Make certain to include a check out to the historical Mary Fields School, famous as the place where author Pat Conroy when taught, and a terrific location for a coffee or to look for conventional indigo-dyed clothing. The First Union African Baptist Church is another need to visit, and offers a remarkable insight into the lives of those offered into slavery through the different "sheds" that functioned as their place of worship. There are likewise 2 lighthouses on the island, among which - at infamous Bloody Point - was built in 1883, while that at Haig Point (now a high-end real estate development) was built in 1873.

Bike Trails and Beach Biking

In a world overrun by automobiles, a holiday to Hilton Head Island is a refreshing change. Not just does its 12-mile stretch of Atlantic-facing beaches encourage you to get out and stroll, however this extremely forward-looking vacation destination is home to among the most substantial bike path networks in the US. It's the ideal opportunity to park and forget about the cars and truck for the duration of a stay, rather deciding for pedal power. You can bring your own, or lease one from your hotel, resort, or any among the many bike rental locations that have actually sprung up.

Pretty much everywhere you turn there are bike courses, either lining the roadways leading into and around the island, or triggering into the trees or towards the beach, making it simple to escape the blockage, sound, and fumes of routine traffic, and instead explore at your leisure. And given its flat topography, it's very simple to pedal here.

HHI is among just 21 locations in the US to be granted the League of American Bicyclists' Gold Level Bicycle Friendly Community Award. Bicycle traffic flows quietly along some 117 miles of pathways shown walkers (" On your left!" is a frequently heard welcoming bikers call out to pedestrians), plus another 6 miles committed entirely to bikes. Plus, of course, there's an additional 12 miles for beach biking, a wonderful experience that has you riding leisurely along the hard-packed sand surface area at low tide on bikes with unique wider-than-normal tires.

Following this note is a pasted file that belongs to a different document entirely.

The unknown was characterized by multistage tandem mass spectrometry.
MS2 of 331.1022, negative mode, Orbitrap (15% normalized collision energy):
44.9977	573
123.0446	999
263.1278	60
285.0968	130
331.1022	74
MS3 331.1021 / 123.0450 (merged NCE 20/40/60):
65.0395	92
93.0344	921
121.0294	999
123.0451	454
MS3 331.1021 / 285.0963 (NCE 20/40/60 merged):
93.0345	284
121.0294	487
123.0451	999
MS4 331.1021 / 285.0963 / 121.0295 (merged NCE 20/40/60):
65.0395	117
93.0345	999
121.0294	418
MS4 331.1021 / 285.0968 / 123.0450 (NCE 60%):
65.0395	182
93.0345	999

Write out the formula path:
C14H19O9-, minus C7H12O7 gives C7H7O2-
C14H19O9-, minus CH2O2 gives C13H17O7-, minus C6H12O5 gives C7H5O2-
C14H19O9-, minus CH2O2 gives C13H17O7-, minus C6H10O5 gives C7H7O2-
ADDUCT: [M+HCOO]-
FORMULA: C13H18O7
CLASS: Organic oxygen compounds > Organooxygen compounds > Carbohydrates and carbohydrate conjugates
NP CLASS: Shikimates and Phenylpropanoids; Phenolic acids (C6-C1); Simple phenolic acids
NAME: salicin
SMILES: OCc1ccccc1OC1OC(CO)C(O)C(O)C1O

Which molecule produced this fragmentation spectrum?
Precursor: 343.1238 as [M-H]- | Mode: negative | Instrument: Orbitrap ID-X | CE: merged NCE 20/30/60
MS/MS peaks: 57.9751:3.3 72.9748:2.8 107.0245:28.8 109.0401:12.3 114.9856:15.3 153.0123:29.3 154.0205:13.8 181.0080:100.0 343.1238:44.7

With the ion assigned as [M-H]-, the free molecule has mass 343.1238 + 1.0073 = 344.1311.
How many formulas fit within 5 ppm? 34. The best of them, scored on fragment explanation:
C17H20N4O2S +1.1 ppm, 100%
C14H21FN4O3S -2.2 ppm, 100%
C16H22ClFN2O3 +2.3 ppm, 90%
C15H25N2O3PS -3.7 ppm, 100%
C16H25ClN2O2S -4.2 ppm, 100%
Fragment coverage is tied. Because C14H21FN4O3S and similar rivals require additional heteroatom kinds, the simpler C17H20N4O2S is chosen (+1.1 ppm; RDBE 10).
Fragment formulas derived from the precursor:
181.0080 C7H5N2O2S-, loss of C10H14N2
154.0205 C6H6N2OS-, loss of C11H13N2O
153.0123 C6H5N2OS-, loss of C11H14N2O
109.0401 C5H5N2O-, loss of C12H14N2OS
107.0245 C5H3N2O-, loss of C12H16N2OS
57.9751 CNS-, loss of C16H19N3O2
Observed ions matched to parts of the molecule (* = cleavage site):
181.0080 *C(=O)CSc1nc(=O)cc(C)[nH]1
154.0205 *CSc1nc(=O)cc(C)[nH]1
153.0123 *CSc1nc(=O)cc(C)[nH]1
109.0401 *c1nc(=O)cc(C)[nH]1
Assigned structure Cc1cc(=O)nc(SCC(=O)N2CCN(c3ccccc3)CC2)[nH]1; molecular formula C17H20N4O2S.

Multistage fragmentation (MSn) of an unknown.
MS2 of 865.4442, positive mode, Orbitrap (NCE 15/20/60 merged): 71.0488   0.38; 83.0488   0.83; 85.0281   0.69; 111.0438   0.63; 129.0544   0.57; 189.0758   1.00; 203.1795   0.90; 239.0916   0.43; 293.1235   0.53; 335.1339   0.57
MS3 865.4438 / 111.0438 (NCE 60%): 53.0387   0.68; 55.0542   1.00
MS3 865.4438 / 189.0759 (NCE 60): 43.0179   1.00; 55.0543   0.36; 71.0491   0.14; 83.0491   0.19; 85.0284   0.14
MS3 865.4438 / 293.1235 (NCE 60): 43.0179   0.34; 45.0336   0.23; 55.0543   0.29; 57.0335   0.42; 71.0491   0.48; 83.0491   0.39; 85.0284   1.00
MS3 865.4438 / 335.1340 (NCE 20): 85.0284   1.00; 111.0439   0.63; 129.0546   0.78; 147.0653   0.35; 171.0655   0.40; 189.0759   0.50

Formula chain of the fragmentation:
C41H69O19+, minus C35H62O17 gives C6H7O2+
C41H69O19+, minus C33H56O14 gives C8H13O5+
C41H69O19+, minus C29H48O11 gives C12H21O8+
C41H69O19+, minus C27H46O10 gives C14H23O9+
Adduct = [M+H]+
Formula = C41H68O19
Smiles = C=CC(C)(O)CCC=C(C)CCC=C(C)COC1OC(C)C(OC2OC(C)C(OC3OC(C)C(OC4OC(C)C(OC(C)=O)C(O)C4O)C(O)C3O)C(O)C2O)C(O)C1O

While it's typically simple to make up your route as you go, bike path maps are everywhere to find, whether in stores and dining establishments, hotels and resorts, or at hassle-free pathway kiosks or bike rental places.


While not strictly speaking on the island, the town of Bluffton is thought about by locals and visitors alike to be a part of Hilton Head. Start your go to in the Old Town, a wonderful location with great dining establishments (including the superb fine-dining facility, The Bluffton Room), elegant boutique shops, and a pleasant public square.

It was near here that the seeds of the secession and the Civil War were planted, when members of the Bluffton Movement in 1844 protested against high federal taxes. This history, and much more besides, can be examined at the outstanding Heyward House Museum, built in 1841 and now home to the town's visitor center (assisted tours are offered).

Other fun things to do in Bluffton consist of visiting the Church of the Cross, dating from 1857, and participating in cultural occasions such as the popular Bluffton Village Festival each May and the Historic Bluffton Arts & Seafood Festival in the Fall.

Pinckney Island National Wildlife Refuge

The vast Pinckney Island National Wildlife Refuge was developed in 1975 and covers a location of more than 4,000 acres. Sandwiched between Hilton Head Island and the mainland, it shares the very same bridges and highway network that connect the two larger landmasses. It was established by the Pinckney family, who built a plantation here in the mid-18th century and resided on the island for over 200 years. It's considered among the most crucial archaeological sites in South Carolina for its more than 115 historic websites, some revealing proof of human habitation over 10,000 years ago.

It's a wildlife spotters' paradise and is house to various types of waterfowl and shorebirds, consisting of white ibis, egrets, and herons, in addition to bald eagles. Likely to be found are deer, alligators, and armadillos. Guided nature trips are readily available on an electric shuttle, or by bike (advance booking needed).

It's also a terrific place for hiking and cycling lovers and boasts over 10 miles of well-marked routes. Of interest to Civil War enthusiasts are the headstones of black soldiers, possibly previous Pinckney Island servants, who served with Union forces.